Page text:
Today, just one or two lanes at toll plazas have readers installed to read FASTags and process transactions. Even these ETC-equipped lanes are not dedicated to FASTag users. An early adopter of FASTag therefore sees no benefit of using it. Given that the target is to convert all toll transactions to digital, while also noting that dedicating lanes for ETC users may not be the most practical call, it may be prudent to ensure that all lanes on toll plazas are equipped to handle FASTag. The cost of extending ETC at the remaining lanes in a toll plaza is relatively smaller (installation of readers, and minor upgrade in already installed software system), when compared to the loss of national resources in form of higher logistics cost.
Expand Scope of FASTag Program to State Highways/ City Entry Points
Both freight and passengers use national highways and state highways. Moreover, in a lot of cases, they need to pay taxes at city entry points. Users can benefit from a unified payment system that can be used to pay taxes & levies across these different roads, rather than having separate mechanisms. The methodology of distributing the collected revenue across various entities can easily be handled at the backend.
Improving Dispute Resolution of FASTag System
The FASTag system is a ‘near-online’ system wherein valid transactions are pushed to the central clearing house for processing, and invalid tag lists (tags having limited balance, or tags disqualified for any other reason) are pulled into the toll plaza system every 15-minutes. For flawless working of this system, it is critical that all nodes adhere to the defined service levels. The vastness of this system (~400 toll plazas, >50 concessionaires, 6-8 active acquirer banks, large geographical spread) has led to a situation where service level performance is poor. While efforts are being made to improve this adherence, it is equally critical that robust dispute resolution mechanisms are put in place in the meantime. This will provide significant relief to customers, who are sometimes unable to cross a toll plaza with FASTag for no other reason than the latest ‘blacklist’ has not been downloaded at the plaza. Further, these mechanisms are also needed for the banks involved, so that the right party is penalised.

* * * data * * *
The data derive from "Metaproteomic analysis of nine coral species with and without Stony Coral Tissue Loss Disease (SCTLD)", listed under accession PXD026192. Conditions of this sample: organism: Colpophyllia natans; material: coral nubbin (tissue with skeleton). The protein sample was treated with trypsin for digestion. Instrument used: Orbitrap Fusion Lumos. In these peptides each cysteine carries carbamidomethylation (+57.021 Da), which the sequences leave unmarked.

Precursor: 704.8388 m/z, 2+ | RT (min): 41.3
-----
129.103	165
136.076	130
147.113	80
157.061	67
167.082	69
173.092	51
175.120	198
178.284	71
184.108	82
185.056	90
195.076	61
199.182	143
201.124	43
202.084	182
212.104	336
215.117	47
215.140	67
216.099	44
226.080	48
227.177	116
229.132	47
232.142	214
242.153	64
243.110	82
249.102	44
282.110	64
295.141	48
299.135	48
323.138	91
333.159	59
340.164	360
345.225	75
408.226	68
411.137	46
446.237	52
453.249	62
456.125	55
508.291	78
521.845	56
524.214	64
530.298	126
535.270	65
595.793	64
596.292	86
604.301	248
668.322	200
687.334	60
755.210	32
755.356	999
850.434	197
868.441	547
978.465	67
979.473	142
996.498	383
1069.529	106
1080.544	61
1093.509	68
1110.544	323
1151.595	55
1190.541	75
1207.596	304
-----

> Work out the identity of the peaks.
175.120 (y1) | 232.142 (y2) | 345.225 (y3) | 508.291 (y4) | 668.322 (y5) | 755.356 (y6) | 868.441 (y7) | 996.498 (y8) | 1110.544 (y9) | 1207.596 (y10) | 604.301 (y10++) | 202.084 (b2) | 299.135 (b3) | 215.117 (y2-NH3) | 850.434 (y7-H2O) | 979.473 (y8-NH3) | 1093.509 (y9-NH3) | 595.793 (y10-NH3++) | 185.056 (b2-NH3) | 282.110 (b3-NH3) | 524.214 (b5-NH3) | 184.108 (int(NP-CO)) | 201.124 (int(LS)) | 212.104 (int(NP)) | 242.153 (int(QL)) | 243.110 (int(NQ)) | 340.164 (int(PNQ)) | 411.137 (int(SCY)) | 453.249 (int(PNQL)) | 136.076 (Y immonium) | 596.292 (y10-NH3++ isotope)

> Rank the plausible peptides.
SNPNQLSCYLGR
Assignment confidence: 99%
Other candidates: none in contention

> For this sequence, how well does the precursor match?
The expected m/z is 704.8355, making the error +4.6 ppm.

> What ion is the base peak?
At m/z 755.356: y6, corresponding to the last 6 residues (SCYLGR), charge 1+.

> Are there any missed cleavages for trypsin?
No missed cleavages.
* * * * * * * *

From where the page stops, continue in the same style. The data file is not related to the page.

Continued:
Assessment of Alternate Technologies for Electronic Toll Collection
Our toll plazas are designed in a way that even after the stabilisation of FASTag program, they will not be able to realise the promise of a free-flow tolling. Multiple technologies are in play around the world which can enable this goal – from gantry-based RFID toll collection with automatic number plate recognition to GPS-based tolling, among others. However, implementation of these technologies in Indian context will not be straight-forward and will require policy and infrastructure changes. The government can, however, selectively pilot these technologies on select corridors to understand the implementation challenges and measure their effectiveness, before taking a broader call.
The NETC program has significant potential to ease the road travel and contribute towards improving the logistics cost of the country from current 12-14 percent to targeted 8-10 percent. The four priorities mentioned above hold the promise of making the program efficient and effective and bringing India closer to digital congestion-free toll collection.
The author is a Principal at A.T. Kearney India.